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A String representation of a double is written to and read from a file by a C# application.

The C# application converts the double to a string using the following fragment:

value.ToString("R", NumberFormatInfo.InvariantInfo);

The C# application converts the string to a double using the following fragment

double num = double.Parse(s, NumberStyles.Float, (IFormatProvider) NumberFormatInfo.InvariantInfo);

If that same file were to be written to and read from by a Java application, how would you go about converting the types without losing data?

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Note that it is not really possible to convert a double to a string without potentially losing accuracy, since some numbers (such as 0.1) cannot be represented exactly as floating-point value. This is not a problem of .NET or Java or whatever, but of the way floating point numbers work. –  Lucero Apr 16 '09 at 10:14
You can still keep the total precision double can offer you. It's just eight bytes, after all. –  Joey Apr 16 '09 at 10:38
@Lucero Every value represented by double has a shortest decimal representation which is closer to that value than any other. This is the decimal representation used if round tripping of exact values is required. The precision lost is less than the precision represented by a double. –  Pete Kirkham Apr 16 '09 at 10:49
To add to Pete's comment - while not every decimal string is exactly representable in a double, every double is exactly representable as a string. While there isn't a double value of exactly 0.1, there is an exact string representation of the double value which is closest to 0.1. –  Jon Skeet Apr 16 '09 at 11:03
@Lucero: a double can always be converted to a string without losing accuracy; the problem is that the double itself cannot accurately store numbers such as 0.1. This is not the problem in this question. –  Avi Apr 16 '09 at 11:06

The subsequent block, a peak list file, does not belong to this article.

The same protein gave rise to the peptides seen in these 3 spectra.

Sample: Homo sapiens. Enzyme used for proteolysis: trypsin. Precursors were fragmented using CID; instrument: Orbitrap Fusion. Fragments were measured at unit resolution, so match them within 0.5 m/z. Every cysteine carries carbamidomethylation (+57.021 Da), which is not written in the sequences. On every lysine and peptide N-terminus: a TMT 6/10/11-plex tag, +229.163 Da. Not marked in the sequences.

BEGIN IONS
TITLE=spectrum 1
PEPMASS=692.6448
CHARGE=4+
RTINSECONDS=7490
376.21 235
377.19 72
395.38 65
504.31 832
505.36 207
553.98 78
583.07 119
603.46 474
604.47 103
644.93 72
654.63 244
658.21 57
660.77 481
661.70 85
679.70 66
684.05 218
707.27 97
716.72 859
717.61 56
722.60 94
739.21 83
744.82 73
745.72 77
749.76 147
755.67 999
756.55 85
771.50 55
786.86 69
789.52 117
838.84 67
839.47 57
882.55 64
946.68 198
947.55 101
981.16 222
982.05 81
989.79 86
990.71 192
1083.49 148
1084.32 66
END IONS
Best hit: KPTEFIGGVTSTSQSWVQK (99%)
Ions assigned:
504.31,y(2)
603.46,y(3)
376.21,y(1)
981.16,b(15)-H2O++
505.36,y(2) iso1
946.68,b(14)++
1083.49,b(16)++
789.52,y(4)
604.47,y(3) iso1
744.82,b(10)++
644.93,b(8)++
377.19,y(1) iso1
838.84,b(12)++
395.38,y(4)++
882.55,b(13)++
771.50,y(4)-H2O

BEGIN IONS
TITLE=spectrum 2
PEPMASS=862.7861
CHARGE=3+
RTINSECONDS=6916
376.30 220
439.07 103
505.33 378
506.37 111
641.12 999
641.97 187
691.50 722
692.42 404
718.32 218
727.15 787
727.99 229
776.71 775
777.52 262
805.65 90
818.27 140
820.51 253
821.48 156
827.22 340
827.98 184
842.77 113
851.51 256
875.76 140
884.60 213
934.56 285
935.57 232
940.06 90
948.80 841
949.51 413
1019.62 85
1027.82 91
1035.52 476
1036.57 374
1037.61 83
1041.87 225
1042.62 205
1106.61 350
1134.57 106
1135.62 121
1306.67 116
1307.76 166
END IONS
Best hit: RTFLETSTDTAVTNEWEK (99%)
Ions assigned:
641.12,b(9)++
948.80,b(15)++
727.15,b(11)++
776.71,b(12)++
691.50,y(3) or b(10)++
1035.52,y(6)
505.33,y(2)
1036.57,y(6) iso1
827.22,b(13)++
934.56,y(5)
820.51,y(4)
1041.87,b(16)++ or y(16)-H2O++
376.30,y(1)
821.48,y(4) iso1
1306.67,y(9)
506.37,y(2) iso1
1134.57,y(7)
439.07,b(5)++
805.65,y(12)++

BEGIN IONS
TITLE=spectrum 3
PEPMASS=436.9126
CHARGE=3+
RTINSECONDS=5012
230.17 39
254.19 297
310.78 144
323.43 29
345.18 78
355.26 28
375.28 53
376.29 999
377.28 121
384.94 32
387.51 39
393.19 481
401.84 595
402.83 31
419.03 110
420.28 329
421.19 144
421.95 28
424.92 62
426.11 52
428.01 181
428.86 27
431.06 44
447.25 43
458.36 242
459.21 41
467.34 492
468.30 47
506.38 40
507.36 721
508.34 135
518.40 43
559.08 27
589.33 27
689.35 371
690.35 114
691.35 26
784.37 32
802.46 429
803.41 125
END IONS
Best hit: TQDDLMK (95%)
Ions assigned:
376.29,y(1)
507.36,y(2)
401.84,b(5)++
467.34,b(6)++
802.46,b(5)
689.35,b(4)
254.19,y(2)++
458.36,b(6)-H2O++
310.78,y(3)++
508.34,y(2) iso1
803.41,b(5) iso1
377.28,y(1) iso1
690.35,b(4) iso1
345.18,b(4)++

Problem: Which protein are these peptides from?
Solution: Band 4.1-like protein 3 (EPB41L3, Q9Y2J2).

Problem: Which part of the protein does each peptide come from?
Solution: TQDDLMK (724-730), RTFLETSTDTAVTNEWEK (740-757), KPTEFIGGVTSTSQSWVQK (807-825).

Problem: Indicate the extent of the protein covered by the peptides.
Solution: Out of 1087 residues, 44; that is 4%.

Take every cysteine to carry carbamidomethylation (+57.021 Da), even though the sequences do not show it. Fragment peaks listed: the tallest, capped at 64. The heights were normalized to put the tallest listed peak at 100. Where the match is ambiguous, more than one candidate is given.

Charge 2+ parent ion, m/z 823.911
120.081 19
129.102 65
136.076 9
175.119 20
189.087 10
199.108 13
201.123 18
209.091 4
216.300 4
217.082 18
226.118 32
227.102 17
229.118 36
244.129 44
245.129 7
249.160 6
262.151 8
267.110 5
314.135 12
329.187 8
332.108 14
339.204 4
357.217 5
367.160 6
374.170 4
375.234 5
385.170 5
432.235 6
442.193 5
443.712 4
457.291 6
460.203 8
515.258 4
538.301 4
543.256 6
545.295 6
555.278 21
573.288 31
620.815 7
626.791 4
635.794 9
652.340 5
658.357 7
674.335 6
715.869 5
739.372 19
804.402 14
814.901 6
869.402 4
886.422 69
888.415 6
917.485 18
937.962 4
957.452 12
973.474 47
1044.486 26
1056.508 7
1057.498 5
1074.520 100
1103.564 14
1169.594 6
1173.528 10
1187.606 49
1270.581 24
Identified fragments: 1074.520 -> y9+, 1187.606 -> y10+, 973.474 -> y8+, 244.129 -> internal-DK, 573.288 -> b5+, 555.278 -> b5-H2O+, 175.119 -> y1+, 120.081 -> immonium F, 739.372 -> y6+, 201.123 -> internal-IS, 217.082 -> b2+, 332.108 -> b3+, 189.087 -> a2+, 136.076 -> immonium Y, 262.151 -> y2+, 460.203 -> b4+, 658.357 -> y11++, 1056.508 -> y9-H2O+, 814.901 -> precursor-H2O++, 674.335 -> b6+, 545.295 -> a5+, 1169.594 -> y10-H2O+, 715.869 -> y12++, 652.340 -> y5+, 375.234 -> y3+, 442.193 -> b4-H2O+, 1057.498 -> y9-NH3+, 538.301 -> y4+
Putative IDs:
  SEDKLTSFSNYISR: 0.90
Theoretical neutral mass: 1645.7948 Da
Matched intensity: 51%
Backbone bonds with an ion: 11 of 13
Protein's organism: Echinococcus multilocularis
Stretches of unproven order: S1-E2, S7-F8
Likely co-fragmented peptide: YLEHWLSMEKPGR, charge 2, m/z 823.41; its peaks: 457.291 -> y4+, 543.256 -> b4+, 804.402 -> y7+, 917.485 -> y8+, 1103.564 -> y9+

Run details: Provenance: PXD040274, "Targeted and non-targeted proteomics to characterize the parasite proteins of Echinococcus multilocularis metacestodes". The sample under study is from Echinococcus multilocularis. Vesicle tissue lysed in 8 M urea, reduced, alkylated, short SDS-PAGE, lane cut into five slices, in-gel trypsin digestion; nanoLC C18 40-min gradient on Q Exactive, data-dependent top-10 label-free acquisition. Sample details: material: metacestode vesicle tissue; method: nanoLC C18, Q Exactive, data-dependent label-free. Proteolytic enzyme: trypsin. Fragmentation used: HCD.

5 Answers 5

up vote 10 down vote accepted

Just using Double.parseDouble() and Double.toString() should work without losing data, I believe. In particular, from the docs for Double.toString():

How many digits must be printed for the fractional part of m or a? There must be at least one digit to represent the fractional part, and beyond that as many, but only as many, more digits as are needed to uniquely distinguish the argument value from adjacent values of type double. That is, suppose that x is the exact mathematical value represented by the decimal representation produced by this method for a finite nonzero argument d. Then d must be the double value nearest to x; or if two double values are equally close to x, then d must be one of them and the least significant bit of the significand of d must be 0.

Another alternative, if you want to preserve the exact string representation (which isn't quite the same thing) is to use BigDecimal in Java.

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Downvoters - please leave comments, otherwise the downvote serves little purpose. –  Jon Skeet Apr 16 '09 at 10:50
I suspect because (like myself) they didn't fully realize the significance of your quoted text. At face value, it seems obvious that Math.PI would be more accurate than Double.parseDouble(Double.toString(Math.PI)), but your quoted code comment seems to say that nothing is lost. I'll give you a +1. –  Gunslinger47 Oct 15 '09 at 23:29